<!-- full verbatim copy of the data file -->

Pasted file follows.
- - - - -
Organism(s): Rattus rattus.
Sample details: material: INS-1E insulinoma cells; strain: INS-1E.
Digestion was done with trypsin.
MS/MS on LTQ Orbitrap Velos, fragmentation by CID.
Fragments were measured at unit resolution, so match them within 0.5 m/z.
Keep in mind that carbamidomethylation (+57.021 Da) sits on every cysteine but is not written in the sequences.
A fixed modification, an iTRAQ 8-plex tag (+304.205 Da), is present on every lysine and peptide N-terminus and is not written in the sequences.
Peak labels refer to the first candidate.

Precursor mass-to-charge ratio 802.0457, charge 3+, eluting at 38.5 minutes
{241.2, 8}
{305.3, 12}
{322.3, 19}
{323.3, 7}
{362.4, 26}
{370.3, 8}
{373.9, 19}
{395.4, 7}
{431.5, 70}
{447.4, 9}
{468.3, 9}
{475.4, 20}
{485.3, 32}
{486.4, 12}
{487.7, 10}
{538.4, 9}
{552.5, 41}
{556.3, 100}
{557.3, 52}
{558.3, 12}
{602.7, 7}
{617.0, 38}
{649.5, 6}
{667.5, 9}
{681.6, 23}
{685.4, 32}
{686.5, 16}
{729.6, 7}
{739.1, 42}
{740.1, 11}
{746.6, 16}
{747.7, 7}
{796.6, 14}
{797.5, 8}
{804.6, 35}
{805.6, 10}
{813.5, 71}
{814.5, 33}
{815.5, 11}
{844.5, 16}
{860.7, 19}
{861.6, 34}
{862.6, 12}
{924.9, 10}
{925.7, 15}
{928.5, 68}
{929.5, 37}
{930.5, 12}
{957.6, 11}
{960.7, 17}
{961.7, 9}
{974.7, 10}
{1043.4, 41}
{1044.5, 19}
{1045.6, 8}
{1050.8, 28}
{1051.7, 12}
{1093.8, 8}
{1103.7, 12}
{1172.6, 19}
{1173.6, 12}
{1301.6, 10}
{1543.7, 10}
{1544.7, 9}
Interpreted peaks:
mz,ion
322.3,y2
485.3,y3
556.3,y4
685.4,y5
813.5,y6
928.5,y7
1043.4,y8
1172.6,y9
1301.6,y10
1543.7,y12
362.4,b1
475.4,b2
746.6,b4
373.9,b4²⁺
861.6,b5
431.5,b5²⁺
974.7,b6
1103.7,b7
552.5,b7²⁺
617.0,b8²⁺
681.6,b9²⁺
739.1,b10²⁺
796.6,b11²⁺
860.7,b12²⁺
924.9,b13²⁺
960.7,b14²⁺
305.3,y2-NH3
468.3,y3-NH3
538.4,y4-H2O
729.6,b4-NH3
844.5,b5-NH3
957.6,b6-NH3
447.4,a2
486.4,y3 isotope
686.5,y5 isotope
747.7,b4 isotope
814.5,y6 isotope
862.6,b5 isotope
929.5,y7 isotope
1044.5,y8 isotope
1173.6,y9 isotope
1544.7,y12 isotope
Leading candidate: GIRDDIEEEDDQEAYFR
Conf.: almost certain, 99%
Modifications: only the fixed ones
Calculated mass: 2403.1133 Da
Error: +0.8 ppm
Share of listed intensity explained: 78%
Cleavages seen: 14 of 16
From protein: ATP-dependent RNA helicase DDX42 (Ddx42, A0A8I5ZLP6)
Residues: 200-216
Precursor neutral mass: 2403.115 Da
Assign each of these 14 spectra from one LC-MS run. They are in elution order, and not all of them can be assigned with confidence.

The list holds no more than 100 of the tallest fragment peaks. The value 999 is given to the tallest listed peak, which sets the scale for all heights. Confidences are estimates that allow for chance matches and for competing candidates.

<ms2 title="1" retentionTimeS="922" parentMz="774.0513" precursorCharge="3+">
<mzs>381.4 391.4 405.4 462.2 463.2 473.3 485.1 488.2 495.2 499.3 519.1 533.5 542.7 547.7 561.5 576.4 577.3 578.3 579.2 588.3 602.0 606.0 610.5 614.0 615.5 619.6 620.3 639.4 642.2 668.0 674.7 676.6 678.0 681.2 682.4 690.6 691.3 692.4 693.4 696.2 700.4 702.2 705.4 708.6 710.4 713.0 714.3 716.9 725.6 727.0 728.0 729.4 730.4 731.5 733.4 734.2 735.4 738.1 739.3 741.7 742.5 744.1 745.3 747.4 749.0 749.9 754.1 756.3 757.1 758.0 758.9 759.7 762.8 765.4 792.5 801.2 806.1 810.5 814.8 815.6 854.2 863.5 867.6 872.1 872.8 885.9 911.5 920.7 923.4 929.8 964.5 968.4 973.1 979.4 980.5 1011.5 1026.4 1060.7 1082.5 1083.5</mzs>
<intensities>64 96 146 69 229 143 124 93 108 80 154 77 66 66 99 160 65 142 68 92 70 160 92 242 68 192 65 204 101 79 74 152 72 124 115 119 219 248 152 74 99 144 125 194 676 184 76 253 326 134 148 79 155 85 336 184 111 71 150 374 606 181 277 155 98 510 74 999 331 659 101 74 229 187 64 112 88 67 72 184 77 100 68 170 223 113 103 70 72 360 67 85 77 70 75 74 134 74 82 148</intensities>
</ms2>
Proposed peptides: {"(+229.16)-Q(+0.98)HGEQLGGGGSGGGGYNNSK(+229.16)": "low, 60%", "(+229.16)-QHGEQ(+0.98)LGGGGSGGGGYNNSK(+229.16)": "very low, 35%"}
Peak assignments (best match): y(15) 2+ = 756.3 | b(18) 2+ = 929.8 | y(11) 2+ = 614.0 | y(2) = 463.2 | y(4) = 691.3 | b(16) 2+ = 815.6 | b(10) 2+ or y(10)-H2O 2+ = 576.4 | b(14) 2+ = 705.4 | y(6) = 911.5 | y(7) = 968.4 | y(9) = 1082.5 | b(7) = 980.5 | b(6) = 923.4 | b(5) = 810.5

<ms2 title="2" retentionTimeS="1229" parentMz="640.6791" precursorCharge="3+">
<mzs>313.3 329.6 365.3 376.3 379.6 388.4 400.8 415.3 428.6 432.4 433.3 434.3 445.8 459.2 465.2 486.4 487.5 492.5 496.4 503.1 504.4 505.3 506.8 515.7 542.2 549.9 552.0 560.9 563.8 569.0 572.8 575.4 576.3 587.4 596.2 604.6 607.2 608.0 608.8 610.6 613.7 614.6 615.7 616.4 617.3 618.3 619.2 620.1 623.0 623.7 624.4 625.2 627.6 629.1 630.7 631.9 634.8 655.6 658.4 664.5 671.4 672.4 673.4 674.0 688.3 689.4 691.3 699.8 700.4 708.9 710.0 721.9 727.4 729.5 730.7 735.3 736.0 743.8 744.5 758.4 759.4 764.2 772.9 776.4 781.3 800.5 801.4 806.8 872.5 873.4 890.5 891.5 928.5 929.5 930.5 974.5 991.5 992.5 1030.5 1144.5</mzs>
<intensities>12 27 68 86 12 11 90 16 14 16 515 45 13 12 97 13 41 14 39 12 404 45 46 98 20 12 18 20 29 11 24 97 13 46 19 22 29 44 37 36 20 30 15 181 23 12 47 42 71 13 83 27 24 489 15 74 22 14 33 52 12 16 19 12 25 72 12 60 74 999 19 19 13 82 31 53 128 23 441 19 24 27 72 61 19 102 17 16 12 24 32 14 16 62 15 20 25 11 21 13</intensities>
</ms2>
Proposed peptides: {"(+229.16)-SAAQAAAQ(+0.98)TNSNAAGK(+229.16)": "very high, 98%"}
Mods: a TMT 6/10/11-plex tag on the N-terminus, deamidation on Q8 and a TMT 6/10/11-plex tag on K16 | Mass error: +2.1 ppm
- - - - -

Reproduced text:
Organism(s): Rattus rattus.
Sample details: material: INS-1E insulinoma cells; strain: INS-1E.
Digestion was done with trypsin.
MS/MS on LTQ Orbitrap Velos, fragmentation by CID.
Fragments were measured at unit resolution, so match them within 0.5 m/z.
Keep in mind that carbamidomethylation (+57.021 Da) sits on every cysteine but is not written in the sequences.
A fixed modification, an iTRAQ 8-plex tag (+304.205 Da), is present on every lysine and peptide N-terminus and is not written in the sequences.
Peak labels refer to the first candidate.

Precursor mass-to-charge ratio 802.0457, charge 3+, eluting at 38.5 minutes
{241.2, 8}
{305.3, 12}
{322.3, 19}
{323.3, 7}
{362.4, 26}
{370.3, 8}
{373.9, 19}
{395.4, 7}
{431.5, 70}
{447.4, 9}
{468.3, 9}
{475.4, 20}
{485.3, 32}
{486.4, 12}
{487.7, 10}
{538.4, 9}
{552.5, 41}
{556.3, 100}
{557.3, 52}
{558.3, 12}
{602.7, 7}
{617.0, 38}
{649.5, 6}
{667.5, 9}
{681.6, 23}
{685.4, 32}
{686.5, 16}
{729.6, 7}
{739.1, 42}
{740.1, 11}
{746.6, 16}
{747.7, 7}
{796.6, 14}
{797.5, 8}
{804.6, 35}
{805.6, 10}
{813.5, 71}
{814.5, 33}
{815.5, 11}
{844.5, 16}
{860.7, 19}
{861.6, 34}
{862.6, 12}
{924.9, 10}
{925.7, 15}
{928.5, 68}
{929.5, 37}
{930.5, 12}
{957.6, 11}
{960.7, 17}
{961.7, 9}
{974.7, 10}
{1043.4, 41}
{1044.5, 19}
{1045.6, 8}
{1050.8, 28}
{1051.7, 12}
{1093.8, 8}
{1103.7, 12}
{1172.6, 19}
{1173.6, 12}
{1301.6, 10}
{1543.7, 10}
{1544.7, 9}
Interpreted peaks:
mz,ion
322.3,y2
485.3,y3
556.3,y4
685.4,y5
813.5,y6
928.5,y7
1043.4,y8
1172.6,y9
1301.6,y10
1543.7,y12
362.4,b1
475.4,b2
746.6,b4
373.9,b4²⁺
861.6,b5
431.5,b5²⁺
974.7,b6
1103.7,b7
552.5,b7²⁺
617.0,b8²⁺
681.6,b9²⁺
739.1,b10²⁺
796.6,b11²⁺
860.7,b12²⁺
924.9,b13²⁺
960.7,b14²⁺
305.3,y2-NH3
468.3,y3-NH3
538.4,y4-H2O
729.6,b4-NH3
844.5,b5-NH3
957.6,b6-NH3
447.4,a2
486.4,y3 isotope
686.5,y5 isotope
747.7,b4 isotope
814.5,y6 isotope
862.6,b5 isotope
929.5,y7 isotope
1044.5,y8 isotope
1173.6,y9 isotope
1544.7,y12 isotope
Leading candidate: GIRDDIEEEDDQEAYFR
Conf.: almost certain, 99%
Modifications: only the fixed ones
Calculated mass: 2403.1133 Da
Error: +0.8 ppm
Share of listed intensity explained: 78%
Cleavages seen: 14 of 16
From protein: ATP-dependent RNA helicase DDX42 (Ddx42, A0A8I5ZLP6)
Residues: 200-216
Precursor neutral mass: 2403.115 Da
Assign each of these 14 spectra from one LC-MS run. They are in elution order, and not all of them can be assigned with confidence.

The list holds no more than 100 of the tallest fragment peaks. The value 999 is given to the tallest listed peak, which sets the scale for all heights. Confidences are estimates that allow for chance matches and for competing candidates.

<ms2 title="1" retentionTimeS="922" parentMz="774.0513" precursorCharge="3+">
<mzs>381.4 391.4 405.4 462.2 463.2 473.3 485.1 488.2 495.2 499.3 519.1 533.5 542.7 547.7 561.5 576.4 577.3 578.3 579.2 588.3 602.0 606.0 610.5 614.0 615.5 619.6 620.3 639.4 642.2 668.0 674.7 676.6 678.0 681.2 682.4 690.6 691.3 692.4 693.4 696.2 700.4 702.2 705.4 708.6 710.4 713.0 714.3 716.9 725.6 727.0 728.0 729.4 730.4 731.5 733.4 734.2 735.4 738.1 739.3 741.7 742.5 744.1 745.3 747.4 749.0 749.9 754.1 756.3 757.1 758.0 758.9 759.7 762.8 765.4 792.5 801.2 806.1 810.5 814.8 815.6 854.2 863.5 867.6 872.1 872.8 885.9 911.5 920.7 923.4 929.8 964.5 968.4 973.1 979.4 980.5 1011.5 1026.4 1060.7 1082.5 1083.5</mzs>
<intensities>64 96 146 69 229 143 124 93 108 80 154 77 66 66 99 160 65 142 68 92 70 160 92 242 68 192 65 204 101 79 74 152 72 124 115 119 219 248 152 74 99 144 125 194 676 184 76 253 326 134 148 79 155 85 336 184 111 71 150 374 606 181 277 155 98 510 74 999 331 659 101 74 229 187 64 112 88 67 72 184 77 100 68 170 223 113 103 70 72 360 67 85 77 70 75 74 134 74 82 148</intensities>
</ms2>
Proposed peptides: {"(+229.16)-Q(+0.98)HGEQLGGGGSGGGGYNNSK(+229.16)": "low, 60%", "(+229.16)-QHGEQ(+0.98)LGGGGSGGGGYNNSK(+229.16)": "very low, 35%"}
Peak assignments (best match): y(15) 2+ = 756.3 | b(18) 2+ = 929.8 | y(11) 2+ = 614.0 | y(2) = 463.2 | y(4) = 691.3 | b(16) 2+ = 815.6 | b(10) 2+ or y(10)-H2O 2+ = 576.4 | b(14) 2+ = 705.4 | y(6) = 911.5 | y(7) = 968.4 | y(9) = 1082.5 | b(7) = 980.5 | b(6) = 923.4 | b(5) = 810.5

<ms2 title="2" retentionTimeS="1229" parentMz="640.6791" precursorCharge="3+">
<mzs>313.3 329.6 365.3 376.3 379.6 388.4 400.8 415.3 428.6 432.4 433.3 434.3 445.8 459.2 465.2 486.4 487.5 492.5 496.4 503.1 504.4 505.3 506.8 515.7 542.2 549.9 552.0 560.9 563.8 569.0 572.8 575.4 576.3 587.4 596.2 604.6 607.2 608.0 608.8 610.6 613.7 614.6 615.7 616.4 617.3 618.3 619.2 620.1 623.0 623.7 624.4 625.2 627.6 629.1 630.7 631.9 634.8 655.6 658.4 664.5 671.4 672.4 673.4 674.0 688.3 689.4 691.3 699.8 700.4 708.9 710.0 721.9 727.4 729.5 730.7 735.3 736.0 743.8 744.5 758.4 759.4 764.2 772.9 776.4 781.3 800.5 801.4 806.8 872.5 873.4 890.5 891.5 928.5 929.5 930.5 974.5 991.5 992.5 1030.5 1144.5</mzs>
<intensities>12 27 68 86 12 11 90 16 14 16 515 45 13 12 97 13 41 14 39 12 404 45 46 98 20 12 18 20 29 11 24 97 13 46 19 22 29 44 37 36 20 30 15 181 23 12 47 42 71 13 83 27 24 489 15 74 22 14 33 52 12 16 19 12 25 72 12 60 74 999 19 19 13 82 31 53 128 23 441 19 24 27 72 61 19 102 17 16 12 24 32 14 16 62 15 20 25 11 21 13</intensities>
</ms2>
Proposed peptides: {"(+229.16)-SAAQAAAQ(+0.98)TNSNAAGK(+229.16)": "very high, 98%"}
Mods: a TMT 6/10/11-plex tag on the N-terminus, deamidation on Q8 and a TMT 6/10/11-plex tag on K16 | Mass error: +2.1 ppm